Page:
Peter Robinson and Martin McGuinness have jointly praised plans for the redevelopment of the 347-acre Maze-Long Kesh prison site near Lisburn, Co. Antrim into a Peace Building and Conflict Resolution...More
When Barack Obama moved into the White House, many felt a sense of optimism despite the vast challenges facing America. Such feelings, naturally, recalled January of 1961 when, on a bright, frozen...More
It is likely that no other theatre in the English-speaking world is more identified with an individual playwright, and owes more to that playwright, than the Abbey Theatre does to Sean O’Casey...More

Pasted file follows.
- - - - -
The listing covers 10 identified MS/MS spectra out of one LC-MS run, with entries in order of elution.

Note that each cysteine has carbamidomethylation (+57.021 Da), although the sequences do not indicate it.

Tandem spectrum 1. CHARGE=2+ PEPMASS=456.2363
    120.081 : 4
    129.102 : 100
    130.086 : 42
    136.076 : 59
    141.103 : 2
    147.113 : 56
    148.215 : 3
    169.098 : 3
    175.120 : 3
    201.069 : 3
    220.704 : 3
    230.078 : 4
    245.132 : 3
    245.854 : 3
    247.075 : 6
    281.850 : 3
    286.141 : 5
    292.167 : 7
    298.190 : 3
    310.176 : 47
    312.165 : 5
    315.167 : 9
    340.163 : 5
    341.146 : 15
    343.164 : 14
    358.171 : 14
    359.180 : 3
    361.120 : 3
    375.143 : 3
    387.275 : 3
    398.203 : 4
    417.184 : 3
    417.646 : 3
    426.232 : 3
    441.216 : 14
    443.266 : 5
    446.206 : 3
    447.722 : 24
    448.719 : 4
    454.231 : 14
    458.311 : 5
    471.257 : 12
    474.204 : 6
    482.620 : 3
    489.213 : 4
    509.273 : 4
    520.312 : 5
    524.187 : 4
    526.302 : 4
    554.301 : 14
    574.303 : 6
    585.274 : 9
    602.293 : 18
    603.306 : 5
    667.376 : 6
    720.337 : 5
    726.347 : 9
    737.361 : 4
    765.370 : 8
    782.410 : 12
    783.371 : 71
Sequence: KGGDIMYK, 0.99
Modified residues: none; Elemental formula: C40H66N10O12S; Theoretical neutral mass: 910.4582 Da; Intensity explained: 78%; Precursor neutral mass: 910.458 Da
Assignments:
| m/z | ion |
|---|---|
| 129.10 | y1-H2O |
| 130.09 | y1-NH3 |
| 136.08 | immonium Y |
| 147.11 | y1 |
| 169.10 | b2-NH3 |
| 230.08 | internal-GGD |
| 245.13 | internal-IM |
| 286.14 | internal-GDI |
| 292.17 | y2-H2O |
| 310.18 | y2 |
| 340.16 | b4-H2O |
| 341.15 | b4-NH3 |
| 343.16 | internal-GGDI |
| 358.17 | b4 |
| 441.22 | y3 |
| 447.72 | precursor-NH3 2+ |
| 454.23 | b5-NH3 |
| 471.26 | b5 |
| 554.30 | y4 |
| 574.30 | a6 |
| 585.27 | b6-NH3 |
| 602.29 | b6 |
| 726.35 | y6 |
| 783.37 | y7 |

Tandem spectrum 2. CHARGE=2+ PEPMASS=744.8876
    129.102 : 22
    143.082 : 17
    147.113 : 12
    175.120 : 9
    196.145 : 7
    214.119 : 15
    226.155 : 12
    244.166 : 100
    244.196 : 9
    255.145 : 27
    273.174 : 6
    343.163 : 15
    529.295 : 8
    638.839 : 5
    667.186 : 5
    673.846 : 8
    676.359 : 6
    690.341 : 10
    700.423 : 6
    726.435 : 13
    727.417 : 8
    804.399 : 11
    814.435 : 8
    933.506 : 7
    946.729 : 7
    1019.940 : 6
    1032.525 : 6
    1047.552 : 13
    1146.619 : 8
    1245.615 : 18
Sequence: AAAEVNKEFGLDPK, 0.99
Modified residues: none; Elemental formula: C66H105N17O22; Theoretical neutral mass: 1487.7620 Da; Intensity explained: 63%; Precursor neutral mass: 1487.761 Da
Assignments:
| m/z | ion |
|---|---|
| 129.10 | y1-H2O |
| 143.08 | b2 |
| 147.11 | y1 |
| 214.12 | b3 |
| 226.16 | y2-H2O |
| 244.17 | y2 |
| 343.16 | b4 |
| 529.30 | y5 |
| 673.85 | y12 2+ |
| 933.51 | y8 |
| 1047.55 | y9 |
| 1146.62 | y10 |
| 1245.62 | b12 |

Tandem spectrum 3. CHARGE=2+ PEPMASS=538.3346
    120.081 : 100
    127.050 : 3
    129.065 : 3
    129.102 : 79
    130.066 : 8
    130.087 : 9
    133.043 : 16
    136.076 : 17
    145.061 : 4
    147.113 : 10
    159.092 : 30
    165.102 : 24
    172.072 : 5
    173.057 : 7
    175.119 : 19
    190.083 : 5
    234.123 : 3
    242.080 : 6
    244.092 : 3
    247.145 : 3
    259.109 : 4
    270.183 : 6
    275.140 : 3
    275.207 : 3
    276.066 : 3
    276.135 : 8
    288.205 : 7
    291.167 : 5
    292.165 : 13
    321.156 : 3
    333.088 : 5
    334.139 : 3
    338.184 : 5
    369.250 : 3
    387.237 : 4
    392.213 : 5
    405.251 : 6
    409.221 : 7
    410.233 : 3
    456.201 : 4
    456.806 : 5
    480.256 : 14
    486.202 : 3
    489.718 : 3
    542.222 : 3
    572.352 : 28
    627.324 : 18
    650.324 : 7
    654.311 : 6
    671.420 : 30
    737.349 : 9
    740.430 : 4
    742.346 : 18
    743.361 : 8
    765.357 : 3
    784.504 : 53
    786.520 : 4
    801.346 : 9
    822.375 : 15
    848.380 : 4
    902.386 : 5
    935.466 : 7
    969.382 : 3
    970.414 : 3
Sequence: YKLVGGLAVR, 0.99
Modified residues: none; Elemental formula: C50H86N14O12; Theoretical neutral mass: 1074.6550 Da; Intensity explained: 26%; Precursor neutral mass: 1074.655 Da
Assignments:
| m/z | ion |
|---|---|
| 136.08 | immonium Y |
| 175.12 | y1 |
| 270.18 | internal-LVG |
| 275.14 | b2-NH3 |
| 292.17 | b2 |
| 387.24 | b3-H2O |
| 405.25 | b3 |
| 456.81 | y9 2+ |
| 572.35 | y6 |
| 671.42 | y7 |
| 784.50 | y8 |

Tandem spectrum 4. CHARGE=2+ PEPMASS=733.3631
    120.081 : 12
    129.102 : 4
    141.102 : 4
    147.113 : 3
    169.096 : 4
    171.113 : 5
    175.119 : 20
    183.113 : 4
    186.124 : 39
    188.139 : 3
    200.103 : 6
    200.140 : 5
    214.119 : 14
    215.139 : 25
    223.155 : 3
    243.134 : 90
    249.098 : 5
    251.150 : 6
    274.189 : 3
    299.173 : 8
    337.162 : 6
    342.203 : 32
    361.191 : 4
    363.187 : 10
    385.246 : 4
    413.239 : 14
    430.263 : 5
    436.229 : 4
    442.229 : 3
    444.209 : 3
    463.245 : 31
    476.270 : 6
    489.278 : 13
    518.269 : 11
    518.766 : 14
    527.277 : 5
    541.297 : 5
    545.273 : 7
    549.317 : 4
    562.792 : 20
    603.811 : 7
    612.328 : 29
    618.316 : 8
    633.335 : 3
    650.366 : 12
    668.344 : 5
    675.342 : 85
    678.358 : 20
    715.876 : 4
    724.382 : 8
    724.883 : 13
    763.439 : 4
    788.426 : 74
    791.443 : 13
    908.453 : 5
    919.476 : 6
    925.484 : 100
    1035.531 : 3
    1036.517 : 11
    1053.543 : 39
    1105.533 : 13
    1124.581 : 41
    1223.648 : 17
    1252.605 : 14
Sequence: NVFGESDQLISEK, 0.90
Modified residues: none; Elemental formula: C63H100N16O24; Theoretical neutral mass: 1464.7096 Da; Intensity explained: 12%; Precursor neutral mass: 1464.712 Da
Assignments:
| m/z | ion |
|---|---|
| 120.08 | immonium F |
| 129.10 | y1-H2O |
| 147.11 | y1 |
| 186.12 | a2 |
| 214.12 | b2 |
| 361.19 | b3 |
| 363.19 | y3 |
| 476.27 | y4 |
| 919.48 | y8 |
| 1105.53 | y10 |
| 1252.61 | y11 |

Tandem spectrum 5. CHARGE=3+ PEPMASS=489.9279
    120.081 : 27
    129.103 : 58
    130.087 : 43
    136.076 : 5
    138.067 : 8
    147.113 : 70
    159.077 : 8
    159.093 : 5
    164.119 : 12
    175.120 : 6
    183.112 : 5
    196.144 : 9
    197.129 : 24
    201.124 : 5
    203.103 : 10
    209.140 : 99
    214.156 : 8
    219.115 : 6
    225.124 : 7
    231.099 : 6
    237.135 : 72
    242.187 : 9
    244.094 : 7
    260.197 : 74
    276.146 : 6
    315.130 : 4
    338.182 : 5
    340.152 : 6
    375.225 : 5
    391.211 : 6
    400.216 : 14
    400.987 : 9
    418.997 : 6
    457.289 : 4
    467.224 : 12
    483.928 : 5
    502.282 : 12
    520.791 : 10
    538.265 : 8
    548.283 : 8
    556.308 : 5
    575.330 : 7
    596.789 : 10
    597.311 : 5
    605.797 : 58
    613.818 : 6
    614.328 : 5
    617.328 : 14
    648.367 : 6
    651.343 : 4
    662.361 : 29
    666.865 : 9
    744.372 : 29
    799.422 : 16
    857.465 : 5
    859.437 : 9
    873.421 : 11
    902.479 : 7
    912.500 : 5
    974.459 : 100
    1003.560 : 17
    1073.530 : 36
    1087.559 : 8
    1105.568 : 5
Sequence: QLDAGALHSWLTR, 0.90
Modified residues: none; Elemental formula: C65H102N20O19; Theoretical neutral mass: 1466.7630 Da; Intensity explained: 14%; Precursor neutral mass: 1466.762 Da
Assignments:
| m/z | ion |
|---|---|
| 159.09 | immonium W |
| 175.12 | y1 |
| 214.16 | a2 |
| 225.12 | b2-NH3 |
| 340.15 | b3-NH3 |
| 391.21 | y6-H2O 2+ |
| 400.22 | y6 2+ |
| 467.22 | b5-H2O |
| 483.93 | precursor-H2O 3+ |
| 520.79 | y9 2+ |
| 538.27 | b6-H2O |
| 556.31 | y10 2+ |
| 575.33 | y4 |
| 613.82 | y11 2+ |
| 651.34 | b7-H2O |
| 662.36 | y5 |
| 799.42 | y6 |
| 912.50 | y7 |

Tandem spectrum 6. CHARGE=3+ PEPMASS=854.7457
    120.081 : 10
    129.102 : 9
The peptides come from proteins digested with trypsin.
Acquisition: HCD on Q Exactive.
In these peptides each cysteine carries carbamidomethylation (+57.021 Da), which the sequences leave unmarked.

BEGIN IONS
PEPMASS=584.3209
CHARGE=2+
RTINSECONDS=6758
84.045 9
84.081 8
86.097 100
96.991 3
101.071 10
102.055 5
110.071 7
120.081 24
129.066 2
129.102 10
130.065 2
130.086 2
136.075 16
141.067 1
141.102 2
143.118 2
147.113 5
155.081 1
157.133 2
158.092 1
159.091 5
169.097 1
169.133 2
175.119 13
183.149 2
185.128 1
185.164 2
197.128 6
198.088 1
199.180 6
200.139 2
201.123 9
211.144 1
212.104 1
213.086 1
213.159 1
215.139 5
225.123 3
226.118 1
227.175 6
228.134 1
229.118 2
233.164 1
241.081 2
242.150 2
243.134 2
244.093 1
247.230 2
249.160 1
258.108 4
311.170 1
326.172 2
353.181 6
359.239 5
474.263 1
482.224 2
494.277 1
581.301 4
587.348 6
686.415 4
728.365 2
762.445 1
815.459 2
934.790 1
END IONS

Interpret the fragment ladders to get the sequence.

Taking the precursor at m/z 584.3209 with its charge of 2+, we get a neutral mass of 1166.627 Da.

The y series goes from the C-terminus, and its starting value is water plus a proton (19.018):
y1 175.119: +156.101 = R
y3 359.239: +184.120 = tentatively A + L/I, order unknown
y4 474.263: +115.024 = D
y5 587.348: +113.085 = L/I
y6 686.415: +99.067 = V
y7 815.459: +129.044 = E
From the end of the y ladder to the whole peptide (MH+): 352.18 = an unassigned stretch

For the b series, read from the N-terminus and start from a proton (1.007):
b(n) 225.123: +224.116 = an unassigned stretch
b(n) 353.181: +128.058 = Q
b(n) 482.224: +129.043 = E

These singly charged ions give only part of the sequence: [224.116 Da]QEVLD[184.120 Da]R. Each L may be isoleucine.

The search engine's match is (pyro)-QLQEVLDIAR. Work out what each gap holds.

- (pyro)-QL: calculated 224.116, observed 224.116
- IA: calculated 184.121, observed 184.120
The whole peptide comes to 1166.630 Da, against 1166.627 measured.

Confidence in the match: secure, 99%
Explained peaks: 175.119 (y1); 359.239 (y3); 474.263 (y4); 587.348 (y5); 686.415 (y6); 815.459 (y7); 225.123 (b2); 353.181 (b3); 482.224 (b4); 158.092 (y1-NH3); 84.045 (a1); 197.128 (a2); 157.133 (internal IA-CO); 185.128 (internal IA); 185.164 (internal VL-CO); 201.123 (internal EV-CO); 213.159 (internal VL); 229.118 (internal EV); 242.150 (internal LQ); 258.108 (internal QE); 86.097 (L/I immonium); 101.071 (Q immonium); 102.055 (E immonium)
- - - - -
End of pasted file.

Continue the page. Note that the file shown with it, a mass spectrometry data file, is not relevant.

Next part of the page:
Jacqueline “Jackie” Kennedy Onassis, died in New York. She was born Jacqueline Bouvier in Southampton, New York (her mother’s family were of Irish descent from Co. Cork) to a socially prominent family. She worked as a photographer before marrying John Fitzgerald Kennedy in 1953. As First Lady, 1961-63, she oversaw the restoration of the White House and had it declared by Congress a national museum. After the assassination of her husband, Jackie returned to private life. In 1968, she married shipping tycoon Aristotle Onassis. Following Aristotle’s death in 1975, she worked as an editor at Doubleday until her death in 1994 following a diagnosis of non-Hodgkin lymphoma. She is remembered for her style and grace. She also helped restore New York’s Grand Central station.